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Safety Alert

Who Is Responsible for Preventable Deaths during Athletic Conditioning Sessions?

DeMartini, Julie K; Casa, Douglas J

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Journal of Strength and Conditioning Research: July 2011 - Volume 25 - Issue 7 - p 1781-1781
doi: 10.1519/JSC.0b013e3182256bc5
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Each year, news headlines are overcome by the tragic stories of young athletes suddenly dying as a result of sports participation. Despite the knowledge we have gained from research regarding the prevention of sudden death in sport, many types of death have been more prevalent in recent years (i.e., exertional heat stroke [EHS] and exertional sickling). What is even more troublesome is that most cases of sudden death in sport could be avoided with enhanced prevention, recognition, and treatment plans (2,4). The reality is that most deaths at the high school level occur in the presence of football coaches, and at the college level, they occur during strength and conditioning sessions. The Korey Stringer Institute ( is focused on preventing these types of tragedies in sport and physical activity.

One explanation for this problem is the lack of awareness and education of these conditions and the passive approach taken by many in dealing with these problems. In other words, instead of school and university administrators, sport coaches, and strength and conditioning coaches merely hoping that these stories will not become a reality to their athletes, schools must start actively assuming the responsibility of reducing risk factors associated with these conditions. First and foremost, this must be addressed by implementing an emergency action plan (EAP) at all athletic venues that hold practices, conditioning sessions, and competitions. The EAP should be thought of as a blueprint for handling emergencies and should be easily understood while establishing accountability for the management of these emergencies (1). Furthermore, when schools are not equipped with proper medical coverage, such as certified athletic trainers (ATCs), to assume the responsibility of carrying out these procedures, athletic directors, strength and conditioning coaches, and coaching staffs ultimately become accountable for the implementation of the school's EAP (3).

In addition, it must be mandatory that all coaches be certified in cardiopulmonary resuscitation (CPR), First Aid, and automated external defibrillators (AED) use. Although it is not feasible, nor intended, to ask staff to acquire the same healthcare knowledge and responsibility as an ATC or physician, it is reasonable for these individuals to (a) be aware of the common conditions that can cause sudden death in sport; (b) be capable of recognizing these conditions when they occur in their athletes; (c) initiate life-saving first aid that can be administered until medical care (ATC, EMT, MD) is available to take over; and (d) be willing to make changes in their normal practice routines to help prevent these conditions from happening in the first place. Failure to do so is simply unacceptable, especially when these 4 items can save an athlete's life.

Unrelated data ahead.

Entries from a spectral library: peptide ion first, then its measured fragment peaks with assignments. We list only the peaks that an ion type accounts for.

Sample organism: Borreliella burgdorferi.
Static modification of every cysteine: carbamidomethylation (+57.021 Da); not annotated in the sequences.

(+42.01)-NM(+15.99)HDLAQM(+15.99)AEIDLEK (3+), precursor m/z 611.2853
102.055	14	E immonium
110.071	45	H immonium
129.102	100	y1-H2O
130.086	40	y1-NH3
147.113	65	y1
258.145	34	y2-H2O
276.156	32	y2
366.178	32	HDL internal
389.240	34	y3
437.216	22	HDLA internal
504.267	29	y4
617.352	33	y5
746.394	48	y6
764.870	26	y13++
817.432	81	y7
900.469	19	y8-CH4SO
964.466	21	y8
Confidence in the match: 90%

Given the enormity of the consequences when something goes wrong, it is imperative that strong policies be created and followed in times of crisis. The first step in confronting these emergency situations is to hire an athletic trainer for your high school or to make sure you have an adequate number of ATCs at the collegiate level. The second step is a rigorous educational plan (basics of relevant medical conditions/knowledge of specific athletes who are at risk and EAPs) for all staff that interacts with the athletes. Third, the NCAA and school administration must ensure that strength and conditioning coaches possess appropriate credentials from legitimate organizations, such as the National Strength and Conditioning Association (NSCA) certified strength and conditioning specialists (CSCS). Only strength and conditioning coaches from organizations that place great value on health and safety should be allowed to supervise athletes. Lastly, the administration must aggressively penalize those who jeopardize the health and safety of the athletes they are supervising.We believe that with diligent effort on behalf of supervising organizations (i.e. NSCA, NCAA) and the academic institutions we can positively influence the health and safety standards during conditioning sessions.


1. Anderson, JC, Courson, RW, Kleiner, DM, and McLoda, TA. National Athletic Trainers' Association position statement: Emergency planning in athletics. J Athl Train 37: 99-104, 2002.
2. Eichner, ER and Anderson, S. Exertional sickling. In: Preventing Sudden Death in Sport and Physical Activity. D. J. Casa, ed. Sudbury, MA: Jones & Bartlett Learning, 2012. pp. 129-138.
3. Pagnotta, KD, Mazerolle, SM, and Casa, DJ. Exertional heat stroke and emergency issues in high school sport. J. Strength Cond Res 24: 1707-1709, 2010.
4. Stearns, RL, O'Connor, FG, Casa, DJ, and Kenny, GP. Exertional heat stroke. In: Preventing Sudden Death in Sport and Physical Activity. D. J. Casa, ed. Sudbury, MA: Jones & Bartlett Learning, 2012. pp. 53-77.
Copyright © 2011 by the National Strength & Conditioning Association.